Ask the Allergist: Asthma and Pregnancy
By Stanley Fineman, MD
Are asthma medications safe to take during pregnancy?
Yes. The risks from letting asthma get out of control during pregnancy are much greater than any associated with asthma medications. When the airways get obstructed (even before you feel symptoms), you don’t get as much oxygen as you or the baby needs to grow properly.
Is it safe to continue allergy shots (immunotherapy) while pregnant?
Yes, if you have reached your maintenance dose with no problems, then it’s safe to continue during pregnancy. We won’t begin immunotherapy or increase the dose during pregnancy but it’s safe to maintain the dose.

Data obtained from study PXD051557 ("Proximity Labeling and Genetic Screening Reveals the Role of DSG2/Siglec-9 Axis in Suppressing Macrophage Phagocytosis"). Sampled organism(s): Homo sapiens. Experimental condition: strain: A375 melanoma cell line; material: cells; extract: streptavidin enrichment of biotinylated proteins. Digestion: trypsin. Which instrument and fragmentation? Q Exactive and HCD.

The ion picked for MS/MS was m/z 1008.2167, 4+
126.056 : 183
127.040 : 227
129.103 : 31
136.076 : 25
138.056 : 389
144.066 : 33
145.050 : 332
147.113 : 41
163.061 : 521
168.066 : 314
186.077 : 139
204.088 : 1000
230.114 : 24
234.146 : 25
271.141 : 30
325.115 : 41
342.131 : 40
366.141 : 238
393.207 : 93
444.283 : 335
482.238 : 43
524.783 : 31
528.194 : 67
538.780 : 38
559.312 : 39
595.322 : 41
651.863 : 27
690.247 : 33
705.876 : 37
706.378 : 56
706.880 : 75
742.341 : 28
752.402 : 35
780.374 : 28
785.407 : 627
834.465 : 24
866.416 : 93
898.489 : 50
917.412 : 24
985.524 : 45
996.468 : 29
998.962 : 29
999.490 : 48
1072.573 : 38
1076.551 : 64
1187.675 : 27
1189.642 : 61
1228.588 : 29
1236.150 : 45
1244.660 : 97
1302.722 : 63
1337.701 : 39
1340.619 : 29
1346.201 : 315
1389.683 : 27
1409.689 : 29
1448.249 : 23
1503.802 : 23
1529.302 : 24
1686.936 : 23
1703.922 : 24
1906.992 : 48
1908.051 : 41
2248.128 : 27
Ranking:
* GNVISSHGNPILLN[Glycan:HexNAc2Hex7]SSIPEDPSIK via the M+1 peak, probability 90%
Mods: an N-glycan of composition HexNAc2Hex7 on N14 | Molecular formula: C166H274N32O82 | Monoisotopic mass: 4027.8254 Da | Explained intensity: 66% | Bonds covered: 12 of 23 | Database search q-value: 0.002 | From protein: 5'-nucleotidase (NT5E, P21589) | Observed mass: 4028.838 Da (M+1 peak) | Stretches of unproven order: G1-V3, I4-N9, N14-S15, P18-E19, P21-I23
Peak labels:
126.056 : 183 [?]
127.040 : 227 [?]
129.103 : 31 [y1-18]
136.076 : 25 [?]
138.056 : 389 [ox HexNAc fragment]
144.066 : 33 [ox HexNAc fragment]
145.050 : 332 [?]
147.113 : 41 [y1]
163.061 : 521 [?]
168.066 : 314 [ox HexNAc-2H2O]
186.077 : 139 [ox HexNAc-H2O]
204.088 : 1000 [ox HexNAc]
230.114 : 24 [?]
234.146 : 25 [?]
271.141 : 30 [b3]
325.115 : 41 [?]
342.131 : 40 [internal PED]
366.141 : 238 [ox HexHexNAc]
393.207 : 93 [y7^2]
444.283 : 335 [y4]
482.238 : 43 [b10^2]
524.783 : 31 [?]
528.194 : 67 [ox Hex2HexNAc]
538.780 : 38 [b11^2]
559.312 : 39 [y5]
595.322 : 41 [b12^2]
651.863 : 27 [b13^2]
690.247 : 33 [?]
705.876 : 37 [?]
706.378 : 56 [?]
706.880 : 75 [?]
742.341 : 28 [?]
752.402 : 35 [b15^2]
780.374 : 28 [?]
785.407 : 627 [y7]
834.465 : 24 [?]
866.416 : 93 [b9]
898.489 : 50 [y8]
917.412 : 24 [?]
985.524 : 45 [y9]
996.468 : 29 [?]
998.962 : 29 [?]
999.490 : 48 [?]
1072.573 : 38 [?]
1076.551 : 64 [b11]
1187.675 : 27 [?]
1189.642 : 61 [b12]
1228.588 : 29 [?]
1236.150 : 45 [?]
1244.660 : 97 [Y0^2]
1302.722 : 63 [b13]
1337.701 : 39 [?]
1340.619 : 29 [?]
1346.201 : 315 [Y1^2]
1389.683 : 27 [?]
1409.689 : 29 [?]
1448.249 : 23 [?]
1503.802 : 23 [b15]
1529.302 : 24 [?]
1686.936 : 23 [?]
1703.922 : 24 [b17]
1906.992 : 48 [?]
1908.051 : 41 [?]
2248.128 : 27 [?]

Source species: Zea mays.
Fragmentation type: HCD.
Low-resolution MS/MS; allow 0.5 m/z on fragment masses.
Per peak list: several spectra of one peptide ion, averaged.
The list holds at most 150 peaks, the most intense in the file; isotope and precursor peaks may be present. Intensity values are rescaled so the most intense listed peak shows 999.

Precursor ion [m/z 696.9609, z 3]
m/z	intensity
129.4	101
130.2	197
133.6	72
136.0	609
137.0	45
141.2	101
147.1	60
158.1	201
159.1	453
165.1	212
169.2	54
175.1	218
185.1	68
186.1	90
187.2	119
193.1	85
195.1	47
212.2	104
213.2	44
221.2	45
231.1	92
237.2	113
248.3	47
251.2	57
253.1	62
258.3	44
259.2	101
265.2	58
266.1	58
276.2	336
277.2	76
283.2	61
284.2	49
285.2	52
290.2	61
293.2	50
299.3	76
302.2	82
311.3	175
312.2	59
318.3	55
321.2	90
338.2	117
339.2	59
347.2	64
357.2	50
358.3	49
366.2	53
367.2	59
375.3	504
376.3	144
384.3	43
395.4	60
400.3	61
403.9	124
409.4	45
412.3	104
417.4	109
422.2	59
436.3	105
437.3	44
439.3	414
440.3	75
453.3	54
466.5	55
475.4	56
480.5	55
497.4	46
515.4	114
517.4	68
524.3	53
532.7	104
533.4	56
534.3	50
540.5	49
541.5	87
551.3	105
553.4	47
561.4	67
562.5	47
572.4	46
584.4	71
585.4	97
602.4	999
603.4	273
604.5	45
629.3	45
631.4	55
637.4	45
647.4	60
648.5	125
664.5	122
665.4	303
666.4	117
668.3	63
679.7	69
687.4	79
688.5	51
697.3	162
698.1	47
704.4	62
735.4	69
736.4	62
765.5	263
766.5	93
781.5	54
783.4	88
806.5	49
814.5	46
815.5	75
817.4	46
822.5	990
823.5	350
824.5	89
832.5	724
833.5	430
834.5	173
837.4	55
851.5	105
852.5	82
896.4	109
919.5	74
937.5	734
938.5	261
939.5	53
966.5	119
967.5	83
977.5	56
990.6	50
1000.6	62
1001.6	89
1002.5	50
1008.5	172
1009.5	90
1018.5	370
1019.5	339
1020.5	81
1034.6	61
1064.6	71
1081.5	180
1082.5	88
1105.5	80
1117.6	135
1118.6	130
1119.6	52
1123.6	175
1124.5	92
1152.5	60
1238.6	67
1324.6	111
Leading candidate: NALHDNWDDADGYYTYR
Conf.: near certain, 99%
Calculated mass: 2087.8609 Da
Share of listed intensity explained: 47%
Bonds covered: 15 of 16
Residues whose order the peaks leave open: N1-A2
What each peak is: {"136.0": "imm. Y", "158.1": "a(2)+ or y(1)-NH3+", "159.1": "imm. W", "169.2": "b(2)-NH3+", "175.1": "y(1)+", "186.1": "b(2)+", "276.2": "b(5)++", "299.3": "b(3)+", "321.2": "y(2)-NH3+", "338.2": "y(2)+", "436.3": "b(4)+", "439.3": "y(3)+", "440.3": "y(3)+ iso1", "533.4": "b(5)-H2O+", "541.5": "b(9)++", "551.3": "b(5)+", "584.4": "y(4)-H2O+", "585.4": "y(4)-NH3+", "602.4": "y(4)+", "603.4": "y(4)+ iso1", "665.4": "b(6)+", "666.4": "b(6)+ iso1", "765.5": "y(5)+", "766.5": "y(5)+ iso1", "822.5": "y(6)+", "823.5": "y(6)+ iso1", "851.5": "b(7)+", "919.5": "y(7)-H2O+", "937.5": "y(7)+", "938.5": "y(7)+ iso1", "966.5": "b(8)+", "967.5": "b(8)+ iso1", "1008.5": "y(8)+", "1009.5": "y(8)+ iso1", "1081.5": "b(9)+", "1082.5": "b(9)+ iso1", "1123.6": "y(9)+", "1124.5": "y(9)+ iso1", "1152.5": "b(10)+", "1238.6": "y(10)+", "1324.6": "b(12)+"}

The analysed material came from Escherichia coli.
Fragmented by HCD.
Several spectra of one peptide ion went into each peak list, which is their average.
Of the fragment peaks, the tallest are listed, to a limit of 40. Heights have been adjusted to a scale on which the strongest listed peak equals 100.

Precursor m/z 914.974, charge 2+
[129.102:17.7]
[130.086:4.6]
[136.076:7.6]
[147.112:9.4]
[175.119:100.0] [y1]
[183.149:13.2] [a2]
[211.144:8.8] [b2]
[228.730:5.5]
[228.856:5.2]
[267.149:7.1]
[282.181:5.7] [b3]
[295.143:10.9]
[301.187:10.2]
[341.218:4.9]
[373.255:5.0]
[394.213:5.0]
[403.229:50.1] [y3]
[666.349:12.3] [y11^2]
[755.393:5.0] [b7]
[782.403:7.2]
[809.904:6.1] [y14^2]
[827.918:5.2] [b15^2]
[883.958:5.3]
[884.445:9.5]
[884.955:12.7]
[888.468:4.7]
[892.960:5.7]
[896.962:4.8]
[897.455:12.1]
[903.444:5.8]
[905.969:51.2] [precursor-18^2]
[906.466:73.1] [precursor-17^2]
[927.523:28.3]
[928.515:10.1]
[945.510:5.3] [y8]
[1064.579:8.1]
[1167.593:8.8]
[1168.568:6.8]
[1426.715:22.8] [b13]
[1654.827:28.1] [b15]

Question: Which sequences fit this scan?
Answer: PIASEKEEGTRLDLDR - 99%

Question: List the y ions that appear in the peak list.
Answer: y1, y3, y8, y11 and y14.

Should I take my asthma medications with me to the hospital for use during labor and delivery?
Yes. Often hospitals don’t want patients to use medications brought from home but it’s important for hospital staff to see what you have been using. Fortunately, very few women have exacerbations of asthma during delivery. Follow your daily asthma action plan as normal; it’s unlikely you’ll need a bronchodilator medication — but if you feel like you do, then speak up.
Stanley Fineman, MD, is a board-certified allergist with Georgia’s Atlanta Asthma and Allergy Clinic and president-elect of the American College of Allergy, Asthma & Immunology.
Ask the Allergist is sponsored by the American College of Allergy, Asthma & Immunology (ACAAI).